[title as 1656]
    [Title as second edition]
  2. If a title of a book is the same as that of a preceding edition except for the addition of a small number of words those words are placed in square brackets with the date of the preceding edition]. A Choice Manual [as 1656…] Eleventh edition
  3. Where the complete title of a book has not been found, titles are indicated as found in source information, and the source is cited in the Notes. These occur in the following forms.
    1. when sources provide a transcription, that transcription is rendered as the title.
    2. when sources indicate that the work is different from other editions, but there is no further definite information about the edition number or date: Another edition
    3. when sources indicate that the work is a specific edition: Another edition, second
    4. when sources indicate that the work was published in a specific year: Another edition, 1561


Imprint information consists of four fields. The first is a recording that represents rather than transcribes the information on the title-page or colophon, the second records the publisher, the third records the printer, and the fourth records the date of printing where known.

  1. The first field of Imprint information begins with the place of publication, or if this is not indicated, with the place of printing, and is followed by the publisher and the date of publication in arabic numerals. At London / Printed by I.R. for Edward White, and are / to be solde at his shoppe, at the little North doore of / Paules Church, at the signe of the Gunne / 1598.
  2. When two or more places of publication occur on the title-page, both or all are provided.
  3. The second field of Imprint information is the Publisher: Publisher information, for example 'Edward White', is derived primarily from the title-page imprint or the colophon, and sometimes from alternative sources.
  4. If a work is 'printed for the author' and there is no other printer or publisher, the author is taken as the publisher.
  5. The third field of Imprint information is the Printer: Printer information, for example 'I.R.', is derived primarily from the title-page imprint or the colophon, and sometimes from alternative sources.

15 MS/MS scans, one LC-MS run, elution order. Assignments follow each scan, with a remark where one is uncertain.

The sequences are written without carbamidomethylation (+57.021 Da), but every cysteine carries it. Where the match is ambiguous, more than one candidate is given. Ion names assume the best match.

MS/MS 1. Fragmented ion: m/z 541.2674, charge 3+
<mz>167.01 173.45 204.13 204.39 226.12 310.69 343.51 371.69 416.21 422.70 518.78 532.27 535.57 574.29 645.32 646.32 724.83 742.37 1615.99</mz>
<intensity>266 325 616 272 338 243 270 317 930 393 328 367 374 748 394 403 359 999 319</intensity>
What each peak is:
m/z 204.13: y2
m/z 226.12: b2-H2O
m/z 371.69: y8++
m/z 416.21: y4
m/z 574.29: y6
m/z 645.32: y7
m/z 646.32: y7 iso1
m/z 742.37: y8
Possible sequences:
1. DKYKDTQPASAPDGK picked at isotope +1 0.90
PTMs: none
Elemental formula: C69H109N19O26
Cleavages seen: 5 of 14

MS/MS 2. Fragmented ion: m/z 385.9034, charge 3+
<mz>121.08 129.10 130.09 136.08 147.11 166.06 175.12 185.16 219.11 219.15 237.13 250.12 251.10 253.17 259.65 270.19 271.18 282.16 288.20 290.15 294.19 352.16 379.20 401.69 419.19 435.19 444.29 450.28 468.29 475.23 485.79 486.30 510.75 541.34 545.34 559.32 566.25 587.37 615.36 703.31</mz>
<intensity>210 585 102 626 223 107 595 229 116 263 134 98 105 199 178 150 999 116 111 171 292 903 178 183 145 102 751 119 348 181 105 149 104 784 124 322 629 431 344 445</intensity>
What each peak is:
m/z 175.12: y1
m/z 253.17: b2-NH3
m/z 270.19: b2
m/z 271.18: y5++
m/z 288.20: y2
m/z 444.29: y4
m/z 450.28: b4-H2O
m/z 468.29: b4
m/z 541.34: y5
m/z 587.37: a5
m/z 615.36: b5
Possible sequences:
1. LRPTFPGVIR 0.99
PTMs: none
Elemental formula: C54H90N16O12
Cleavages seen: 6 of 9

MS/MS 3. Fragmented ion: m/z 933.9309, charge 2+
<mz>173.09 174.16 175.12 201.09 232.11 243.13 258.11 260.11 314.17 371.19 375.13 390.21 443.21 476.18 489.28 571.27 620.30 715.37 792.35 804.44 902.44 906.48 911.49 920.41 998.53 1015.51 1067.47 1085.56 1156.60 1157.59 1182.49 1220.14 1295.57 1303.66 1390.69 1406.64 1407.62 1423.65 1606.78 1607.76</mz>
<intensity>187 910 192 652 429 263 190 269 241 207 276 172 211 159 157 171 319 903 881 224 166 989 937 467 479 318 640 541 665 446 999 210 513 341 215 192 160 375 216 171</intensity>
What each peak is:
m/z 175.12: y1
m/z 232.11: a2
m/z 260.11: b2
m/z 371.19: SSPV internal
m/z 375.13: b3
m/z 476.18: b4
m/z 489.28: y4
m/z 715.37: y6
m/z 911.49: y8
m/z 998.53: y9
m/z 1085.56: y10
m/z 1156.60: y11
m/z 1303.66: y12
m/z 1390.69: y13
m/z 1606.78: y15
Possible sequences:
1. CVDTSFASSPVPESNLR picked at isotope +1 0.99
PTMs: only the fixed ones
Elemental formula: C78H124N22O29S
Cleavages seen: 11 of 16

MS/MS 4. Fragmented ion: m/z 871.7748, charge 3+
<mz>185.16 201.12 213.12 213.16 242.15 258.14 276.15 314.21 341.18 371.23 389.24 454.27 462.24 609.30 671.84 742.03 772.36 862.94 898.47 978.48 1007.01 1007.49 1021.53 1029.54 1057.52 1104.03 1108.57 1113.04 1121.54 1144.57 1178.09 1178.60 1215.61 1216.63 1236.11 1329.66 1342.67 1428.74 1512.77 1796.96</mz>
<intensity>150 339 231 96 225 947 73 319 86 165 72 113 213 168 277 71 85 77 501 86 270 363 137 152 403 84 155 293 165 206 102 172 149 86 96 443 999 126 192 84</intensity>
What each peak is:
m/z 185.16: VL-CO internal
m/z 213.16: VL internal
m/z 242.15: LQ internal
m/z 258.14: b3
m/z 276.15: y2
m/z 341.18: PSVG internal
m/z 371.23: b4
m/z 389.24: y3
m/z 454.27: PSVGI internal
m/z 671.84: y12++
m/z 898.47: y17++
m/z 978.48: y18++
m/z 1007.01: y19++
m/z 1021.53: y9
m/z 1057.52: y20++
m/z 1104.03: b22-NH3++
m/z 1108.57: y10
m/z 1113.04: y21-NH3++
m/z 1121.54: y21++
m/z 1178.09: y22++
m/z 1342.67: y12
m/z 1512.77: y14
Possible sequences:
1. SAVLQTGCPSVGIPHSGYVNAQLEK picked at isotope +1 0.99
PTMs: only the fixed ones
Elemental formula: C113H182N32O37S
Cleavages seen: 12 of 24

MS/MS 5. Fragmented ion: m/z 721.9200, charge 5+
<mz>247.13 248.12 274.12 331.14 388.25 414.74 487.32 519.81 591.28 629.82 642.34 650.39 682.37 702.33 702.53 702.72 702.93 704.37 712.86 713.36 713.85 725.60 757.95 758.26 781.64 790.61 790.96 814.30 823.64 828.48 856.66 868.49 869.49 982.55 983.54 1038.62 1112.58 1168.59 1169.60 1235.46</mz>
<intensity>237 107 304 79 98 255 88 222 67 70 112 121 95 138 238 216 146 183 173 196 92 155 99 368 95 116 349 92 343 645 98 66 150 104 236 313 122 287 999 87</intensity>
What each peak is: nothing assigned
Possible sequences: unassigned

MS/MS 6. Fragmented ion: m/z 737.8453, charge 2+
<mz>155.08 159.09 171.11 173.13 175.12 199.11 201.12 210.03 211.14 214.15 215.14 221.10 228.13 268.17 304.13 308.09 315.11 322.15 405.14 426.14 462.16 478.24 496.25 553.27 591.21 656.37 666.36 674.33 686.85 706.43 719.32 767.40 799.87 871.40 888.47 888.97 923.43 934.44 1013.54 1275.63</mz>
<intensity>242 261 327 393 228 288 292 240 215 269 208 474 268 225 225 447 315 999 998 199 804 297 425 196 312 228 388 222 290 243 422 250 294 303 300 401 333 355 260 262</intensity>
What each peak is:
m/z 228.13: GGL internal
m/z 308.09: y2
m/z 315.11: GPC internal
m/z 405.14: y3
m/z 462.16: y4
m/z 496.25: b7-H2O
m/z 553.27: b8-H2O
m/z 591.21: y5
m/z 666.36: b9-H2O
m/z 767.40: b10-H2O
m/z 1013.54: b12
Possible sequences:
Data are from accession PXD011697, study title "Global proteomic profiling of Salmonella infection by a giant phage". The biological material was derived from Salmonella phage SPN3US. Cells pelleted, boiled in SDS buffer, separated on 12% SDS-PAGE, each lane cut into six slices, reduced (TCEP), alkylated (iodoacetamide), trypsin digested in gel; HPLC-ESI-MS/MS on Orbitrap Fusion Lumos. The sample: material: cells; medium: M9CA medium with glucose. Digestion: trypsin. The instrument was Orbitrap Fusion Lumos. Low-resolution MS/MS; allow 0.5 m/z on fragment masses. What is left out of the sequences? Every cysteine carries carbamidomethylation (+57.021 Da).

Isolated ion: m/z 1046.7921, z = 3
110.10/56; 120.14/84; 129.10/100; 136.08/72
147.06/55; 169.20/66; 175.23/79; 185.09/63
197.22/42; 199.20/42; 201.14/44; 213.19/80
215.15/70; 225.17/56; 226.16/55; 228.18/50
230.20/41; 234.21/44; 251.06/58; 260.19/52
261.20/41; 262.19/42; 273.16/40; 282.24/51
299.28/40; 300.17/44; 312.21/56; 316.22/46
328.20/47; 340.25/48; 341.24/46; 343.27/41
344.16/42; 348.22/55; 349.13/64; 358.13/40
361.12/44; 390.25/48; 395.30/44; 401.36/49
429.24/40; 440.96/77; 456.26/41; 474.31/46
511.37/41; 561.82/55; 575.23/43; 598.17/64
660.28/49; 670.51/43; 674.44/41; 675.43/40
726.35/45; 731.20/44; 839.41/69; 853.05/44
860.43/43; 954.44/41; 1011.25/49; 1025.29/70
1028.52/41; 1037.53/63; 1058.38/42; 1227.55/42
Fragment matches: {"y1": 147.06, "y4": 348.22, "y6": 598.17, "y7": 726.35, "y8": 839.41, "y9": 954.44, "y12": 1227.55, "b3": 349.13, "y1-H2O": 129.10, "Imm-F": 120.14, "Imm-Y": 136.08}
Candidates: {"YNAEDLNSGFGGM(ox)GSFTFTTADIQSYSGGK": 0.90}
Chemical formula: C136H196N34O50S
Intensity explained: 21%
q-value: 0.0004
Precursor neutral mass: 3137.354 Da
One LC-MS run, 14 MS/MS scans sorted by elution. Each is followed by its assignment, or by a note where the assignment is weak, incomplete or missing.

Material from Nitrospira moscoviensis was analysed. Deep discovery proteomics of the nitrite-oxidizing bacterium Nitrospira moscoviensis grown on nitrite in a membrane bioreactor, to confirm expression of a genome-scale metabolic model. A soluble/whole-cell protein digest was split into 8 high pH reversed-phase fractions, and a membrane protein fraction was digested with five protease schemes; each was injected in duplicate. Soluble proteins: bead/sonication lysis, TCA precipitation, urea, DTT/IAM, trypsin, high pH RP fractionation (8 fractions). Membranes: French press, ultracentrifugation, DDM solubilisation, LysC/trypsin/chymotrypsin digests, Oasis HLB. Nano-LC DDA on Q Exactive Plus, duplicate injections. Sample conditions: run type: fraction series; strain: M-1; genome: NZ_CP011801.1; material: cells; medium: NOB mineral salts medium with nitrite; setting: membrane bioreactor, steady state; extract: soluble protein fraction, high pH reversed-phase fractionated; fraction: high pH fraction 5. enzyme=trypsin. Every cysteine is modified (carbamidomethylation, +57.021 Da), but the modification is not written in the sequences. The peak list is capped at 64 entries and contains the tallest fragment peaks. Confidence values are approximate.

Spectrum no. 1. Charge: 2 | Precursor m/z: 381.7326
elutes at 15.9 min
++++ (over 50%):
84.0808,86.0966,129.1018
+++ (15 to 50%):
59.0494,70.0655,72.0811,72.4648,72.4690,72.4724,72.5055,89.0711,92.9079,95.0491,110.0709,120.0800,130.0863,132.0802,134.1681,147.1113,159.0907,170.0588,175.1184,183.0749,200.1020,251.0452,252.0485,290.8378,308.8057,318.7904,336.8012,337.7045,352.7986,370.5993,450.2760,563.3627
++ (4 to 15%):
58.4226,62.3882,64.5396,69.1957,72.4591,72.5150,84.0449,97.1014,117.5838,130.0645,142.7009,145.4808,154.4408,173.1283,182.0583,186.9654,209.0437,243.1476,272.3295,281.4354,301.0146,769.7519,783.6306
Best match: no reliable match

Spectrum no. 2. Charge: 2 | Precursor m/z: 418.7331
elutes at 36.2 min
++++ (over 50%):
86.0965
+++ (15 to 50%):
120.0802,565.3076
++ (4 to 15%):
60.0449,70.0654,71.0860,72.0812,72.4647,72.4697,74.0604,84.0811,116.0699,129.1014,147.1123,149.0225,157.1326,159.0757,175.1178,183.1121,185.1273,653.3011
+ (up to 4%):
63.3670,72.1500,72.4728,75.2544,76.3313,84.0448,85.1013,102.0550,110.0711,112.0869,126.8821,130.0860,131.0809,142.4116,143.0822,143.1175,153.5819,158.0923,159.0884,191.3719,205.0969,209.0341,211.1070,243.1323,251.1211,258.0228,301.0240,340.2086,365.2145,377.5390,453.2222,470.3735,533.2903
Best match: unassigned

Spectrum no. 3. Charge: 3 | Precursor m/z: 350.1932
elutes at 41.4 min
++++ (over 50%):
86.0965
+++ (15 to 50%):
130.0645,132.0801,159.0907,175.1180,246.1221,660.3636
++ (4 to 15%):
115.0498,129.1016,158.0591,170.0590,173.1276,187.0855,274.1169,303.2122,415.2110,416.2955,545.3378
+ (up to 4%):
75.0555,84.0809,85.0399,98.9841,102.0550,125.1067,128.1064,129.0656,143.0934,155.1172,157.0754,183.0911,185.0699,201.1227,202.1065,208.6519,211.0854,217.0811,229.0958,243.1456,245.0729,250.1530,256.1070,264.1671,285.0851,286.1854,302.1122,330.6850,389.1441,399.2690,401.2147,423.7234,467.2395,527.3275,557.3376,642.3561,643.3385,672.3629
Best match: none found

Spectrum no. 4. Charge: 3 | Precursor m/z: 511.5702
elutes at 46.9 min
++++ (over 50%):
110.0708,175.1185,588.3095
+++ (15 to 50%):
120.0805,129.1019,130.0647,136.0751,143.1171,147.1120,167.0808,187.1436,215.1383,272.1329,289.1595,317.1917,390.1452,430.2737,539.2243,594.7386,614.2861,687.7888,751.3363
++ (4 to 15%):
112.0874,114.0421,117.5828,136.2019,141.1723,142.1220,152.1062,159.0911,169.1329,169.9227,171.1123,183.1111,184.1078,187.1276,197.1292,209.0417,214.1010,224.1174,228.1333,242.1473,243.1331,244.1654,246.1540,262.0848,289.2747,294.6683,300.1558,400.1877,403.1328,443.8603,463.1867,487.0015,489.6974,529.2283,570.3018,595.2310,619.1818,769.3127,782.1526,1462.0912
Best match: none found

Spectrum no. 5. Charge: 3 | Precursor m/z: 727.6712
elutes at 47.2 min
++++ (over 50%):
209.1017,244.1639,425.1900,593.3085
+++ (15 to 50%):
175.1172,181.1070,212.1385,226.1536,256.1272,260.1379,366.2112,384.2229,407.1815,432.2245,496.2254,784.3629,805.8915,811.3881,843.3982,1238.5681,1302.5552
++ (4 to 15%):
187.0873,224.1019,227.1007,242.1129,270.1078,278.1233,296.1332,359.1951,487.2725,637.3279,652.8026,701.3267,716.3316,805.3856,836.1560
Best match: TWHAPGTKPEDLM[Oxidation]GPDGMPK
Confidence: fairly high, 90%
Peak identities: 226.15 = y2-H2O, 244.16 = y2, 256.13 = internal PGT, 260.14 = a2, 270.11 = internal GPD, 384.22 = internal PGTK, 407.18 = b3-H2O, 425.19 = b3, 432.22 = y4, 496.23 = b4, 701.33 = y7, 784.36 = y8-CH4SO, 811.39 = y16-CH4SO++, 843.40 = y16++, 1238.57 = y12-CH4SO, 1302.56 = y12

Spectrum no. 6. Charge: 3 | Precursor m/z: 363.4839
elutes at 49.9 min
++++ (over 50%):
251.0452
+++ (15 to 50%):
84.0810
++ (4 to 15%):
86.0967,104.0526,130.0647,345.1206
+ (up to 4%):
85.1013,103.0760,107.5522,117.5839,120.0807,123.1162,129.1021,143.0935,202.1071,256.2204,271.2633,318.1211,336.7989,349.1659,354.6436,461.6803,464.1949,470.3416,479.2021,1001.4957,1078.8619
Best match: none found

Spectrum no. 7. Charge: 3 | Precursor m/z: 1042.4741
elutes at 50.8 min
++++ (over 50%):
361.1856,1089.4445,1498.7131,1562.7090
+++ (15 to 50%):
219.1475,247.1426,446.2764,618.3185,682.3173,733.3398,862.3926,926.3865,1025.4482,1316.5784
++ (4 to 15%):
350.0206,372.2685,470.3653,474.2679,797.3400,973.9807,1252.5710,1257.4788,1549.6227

6. The fourth field of Imprint information is the Date:
    1. If the date appears in the imprint information it is also included in the Date field.
    2. If sources indicate a series of other dated editions, this is recorded in the Notes field: Other editions: 1584: L; 1591: Bod; 1594: BL; 1587: L
    3. If the only book to have been found is not the first edition, the first known date of publication is indication with the date of the described edition following in brackets: 1594 [1653]
    4. If no date appears on the title-page but has been found elsewhere in the volume, the date is placed in brackets: [1651]
    5. If the date of an edition has been conjectured, it is followed by a question mark and enclosed in brackets: [1651?]
    6. If the date of an edition is known to have been around a specific date, this is indicated: c 1652


The description section includes bibliographic information which follows the pattern: collation, measurement, pagination. The information is presented in an abbreviated manner using the signs and symbols identified in 'Abbreviations' (see below). Collation: Books that have been seen have, wherever possible (and with Library and/or owner permission) been examined to determine the format of the sheets, and the sequence of gatherings.